Japanese Musician Makes Inroads Into Old Time Appalachia
*This story is part of the VPM series Virginia's Country Music Roots.
It’s a balmy Friday night at the Galax Fiddler’s Convention, and Shohei Tsutsumi is preparing to go on stage. For some people waiting in line with him, the competition is an afterthought, a chance to earn back the price of their campsite.
But Tsutsumi takes the event very seriously. He rarely cracks a smile when he plays, and moves with a focused intensity that earned him top prize in the dulcimer last year. Tonight, he’s at ease as he warms up with a group of friends competing in the old time competition.
“But maybe once we get behind the stage, I’ll be nervous,” Tsutsumi says with a laugh.
I ask him the name of his band, and he consults Galax banjo player Trish Fore.
“Dixie Wildcats,” Fore says.
Tsutsumi stands out a little bit at the convention, where Confederate flags seem to outnumber people of color. The Osaka native has shoulder-length hair and favors hoop earrings. Most people at the fiddler’s convention are older and white; some have family who’ve lived in the area for generations.
These are the people that have become some of Tsutsumi’s closest friends.
Tsutsumi lived in the U.S. for three years and has a perspective few others share. As a scholar, he’s studied what it means to be an outsider in Appalachian folk music. As an artist, he’s lived out that question by moving to the mountains of rural North Carolina. In the process, he’s become a widely respected musician.
It’s a journey that began while Tsutsumi was still in college. At the time, he was still a heavy metal fan.
“Like Ozzy Osborne, you know, like Kiss,” he says.
Then Tsutsumi discovered bluegrass.
The genre’s history in Japan dates at least as far back as the end of World War II, when a new generation of music fans heard what was then called hillbilly music through the Far East Network, a radio network run by the U.S. military.
Bluegrass gained traction in the ‘70s, with Japan hosting its own jams, magazines and even a festival. Some Japanese fans began making pilgrimages to the Galax Fiddler’s Convention in the 1980s, according to Japanese music scholar Toru Mitsui.
Tsutsumi eventually gravitated to the more traditional genre of old time music.
“The reason why I really fell in love with this music is that old time musicians in Japan are really, really friendly,” he said.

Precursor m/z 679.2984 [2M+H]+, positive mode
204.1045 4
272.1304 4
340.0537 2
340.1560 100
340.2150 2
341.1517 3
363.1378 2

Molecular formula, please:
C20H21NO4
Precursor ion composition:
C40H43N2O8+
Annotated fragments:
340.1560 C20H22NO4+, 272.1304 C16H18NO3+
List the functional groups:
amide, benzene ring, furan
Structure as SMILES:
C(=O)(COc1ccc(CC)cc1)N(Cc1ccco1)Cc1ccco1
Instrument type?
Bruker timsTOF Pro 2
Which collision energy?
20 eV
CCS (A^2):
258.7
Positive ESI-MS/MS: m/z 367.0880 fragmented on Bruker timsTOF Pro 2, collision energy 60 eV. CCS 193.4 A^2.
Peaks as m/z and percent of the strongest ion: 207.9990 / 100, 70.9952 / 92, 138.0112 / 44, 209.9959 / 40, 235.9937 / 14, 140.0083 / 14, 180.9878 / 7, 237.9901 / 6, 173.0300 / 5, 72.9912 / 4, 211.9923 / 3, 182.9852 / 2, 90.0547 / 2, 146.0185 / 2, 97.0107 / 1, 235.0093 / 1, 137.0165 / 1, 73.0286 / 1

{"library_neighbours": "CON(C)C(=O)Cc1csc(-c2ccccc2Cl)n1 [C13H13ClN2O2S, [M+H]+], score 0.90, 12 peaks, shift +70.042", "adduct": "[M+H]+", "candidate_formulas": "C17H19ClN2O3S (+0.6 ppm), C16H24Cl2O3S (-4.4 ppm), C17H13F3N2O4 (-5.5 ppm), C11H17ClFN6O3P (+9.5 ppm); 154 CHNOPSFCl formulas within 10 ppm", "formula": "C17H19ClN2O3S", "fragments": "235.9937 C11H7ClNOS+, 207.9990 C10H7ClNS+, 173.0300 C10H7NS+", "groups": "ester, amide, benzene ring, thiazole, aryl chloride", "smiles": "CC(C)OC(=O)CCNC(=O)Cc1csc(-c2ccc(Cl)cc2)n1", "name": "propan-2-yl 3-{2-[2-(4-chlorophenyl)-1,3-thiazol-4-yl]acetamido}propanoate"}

Tsutsumi plunged into the community. He began obsessively listening to clips from old time greats that had been posted to YouTube, and imitating what he heard.
That approach served him well when he moved to North Carolina.
Dave Wood supervised Tsutsumi’s studies at Appalachian State University, where Tsutsumi was the first foreigner to graduate from the school’s Appalachian studies master’s program. Wood says Tsutsumi gravitated to people who shared his conservative vision of old time music.
“They'd say if you added this certain chord in a certain place in the tune, that's a hippy cord,” Wood said. “And the implication is like, yeah, it sounds good. And it feels good, but it's sinful, you know, you shouldn't give in to that pleasure.”
Tsutsumi moved out of the college town of Boone and into a cabin in Ashe County, North Carolina to get closer to the musicians he looked up to. There were some mishaps. His pipes froze and his kitchen flooded.
“I mean, none of this was very interesting to Shohei, these were just annoyances," Wood said. "And what he was really about was music, music, music, music, music, at all costs.”
Fiddler Kilby Spencer met Tsutsumi at local jam sessions. He says Tsutsumi could hold his own with the region’s best musicians.
“Everybody that met him liked him,” Spencer said. “Even if sometimes he probably couldn't understand their accents and they couldn't understand his. They all bonded, musically speaking.”
Old time music grew out of tunes played by Scotch-Irish settlers, enslaved African Americans and others. Tsutsumi has researched how minorities’ contributions have often been overlooked. He knows not everyone feels as welcome as he does.
“You have to think about that maybe like, do we really include everyone?” Tsutsumi said.
But Tsutsumi’s experience in the U.S. has given him hope that cultures can consciously become more inclusive. And he thinks music has a role to play in that.
“Music exists for people, the community, you know?” Tsutsumi said.
This was Tsutsumi’s last Galax Fiddler’s Convention for awhile. Last month, he returned to Japan, taking his second-in-a-row first place prize in dulcimer with him.
Tsutsumi wants to teach Appalachian Music back home. Japan has its own history of exclusion, and Tsutsumi thinks the music could open up a new register of conversation.